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BIGGER BASS BREWING AT WILDLIFE & PARK'S MEADE FISH HATCHERY

Experimental spawning procedure could produce young bass earlier in the year

A new project at Meade Fish Hatchery, near Meade State Park, holds the promise of bass that may start growing earlier and get larger in their first year than bass hatched with traditional hatchery methods, or those hatched in the wild. Typically, bass in hatchery ponds or in the wild spawn in mid-June, too late to take advantage of young gizzard shad, a primary prey species for bass. This results in slower growth rates and smaller year-class bass that are more vulnerable to winter die-off when the growing season ends in fall.

The concept is relatively simple. Kansas Department of Wildlife and Parks (KDWP) fisheries biologists have built a climate-controlled building -- called the Bass Propagation Facility -- for the process. Here, they can manipulate water temperature and photoperiod (length of light in a day) in hopes that mature breeding bass will spawn approximately one month earlier than normal. If the parent bass respond as expected, the resulting fry will be reared in raceways to fingerling size by the time wild-hatched bass are still in the fry stage.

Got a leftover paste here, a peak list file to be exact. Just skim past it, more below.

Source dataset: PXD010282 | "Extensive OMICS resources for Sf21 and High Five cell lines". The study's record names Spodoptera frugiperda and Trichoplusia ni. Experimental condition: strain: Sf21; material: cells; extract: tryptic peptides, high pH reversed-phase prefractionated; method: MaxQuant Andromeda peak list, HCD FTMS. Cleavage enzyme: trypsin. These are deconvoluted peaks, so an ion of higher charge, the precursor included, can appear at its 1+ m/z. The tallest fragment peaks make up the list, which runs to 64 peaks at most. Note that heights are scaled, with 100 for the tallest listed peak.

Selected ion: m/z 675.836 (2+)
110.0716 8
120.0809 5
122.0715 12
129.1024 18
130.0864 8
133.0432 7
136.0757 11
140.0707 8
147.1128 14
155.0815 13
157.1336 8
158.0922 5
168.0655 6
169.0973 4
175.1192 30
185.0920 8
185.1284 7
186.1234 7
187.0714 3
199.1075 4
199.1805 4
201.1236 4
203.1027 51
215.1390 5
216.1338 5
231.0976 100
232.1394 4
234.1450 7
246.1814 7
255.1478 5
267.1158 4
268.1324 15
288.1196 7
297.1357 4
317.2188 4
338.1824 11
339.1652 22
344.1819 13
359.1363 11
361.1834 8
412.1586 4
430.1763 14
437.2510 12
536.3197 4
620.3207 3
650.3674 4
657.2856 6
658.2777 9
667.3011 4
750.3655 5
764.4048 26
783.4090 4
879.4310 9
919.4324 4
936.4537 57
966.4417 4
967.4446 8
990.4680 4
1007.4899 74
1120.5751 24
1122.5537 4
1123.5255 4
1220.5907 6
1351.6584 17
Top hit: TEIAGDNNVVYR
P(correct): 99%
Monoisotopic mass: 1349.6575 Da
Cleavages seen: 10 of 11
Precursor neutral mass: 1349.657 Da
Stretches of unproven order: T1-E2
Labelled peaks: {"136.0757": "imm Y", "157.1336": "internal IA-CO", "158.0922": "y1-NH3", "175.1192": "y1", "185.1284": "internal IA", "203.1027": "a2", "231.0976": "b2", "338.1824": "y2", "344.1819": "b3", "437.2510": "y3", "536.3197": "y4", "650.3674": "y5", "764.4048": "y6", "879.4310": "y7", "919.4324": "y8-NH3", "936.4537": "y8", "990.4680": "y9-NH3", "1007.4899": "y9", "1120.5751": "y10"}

The young fingerlings would then be stocked in lakes, where they would feed on zooplankton until young shad are available. This year's planned experimental hatch will be stocked at Hillsdale Reservoir, near Kansas City, and Cedar Bluff Reservoir, west of Hays. If successful, the facility hopes to produce two million fingerlings annually.

"It's still in the experimental stage, but we hope this provides a tool to produce more bass for Kansas anglers," says Doug Nygren, KDWP Fisheries Section chief. "Bigger young-of-the-year bass in the fall would certainly mean more bass surviving the winter, bass that would be excellent sportfish the next season. We'll monitor the situation closely, but we're hopeful."

This is one of the first such projects in the country. A video describing the new facility is available at KDWP TV.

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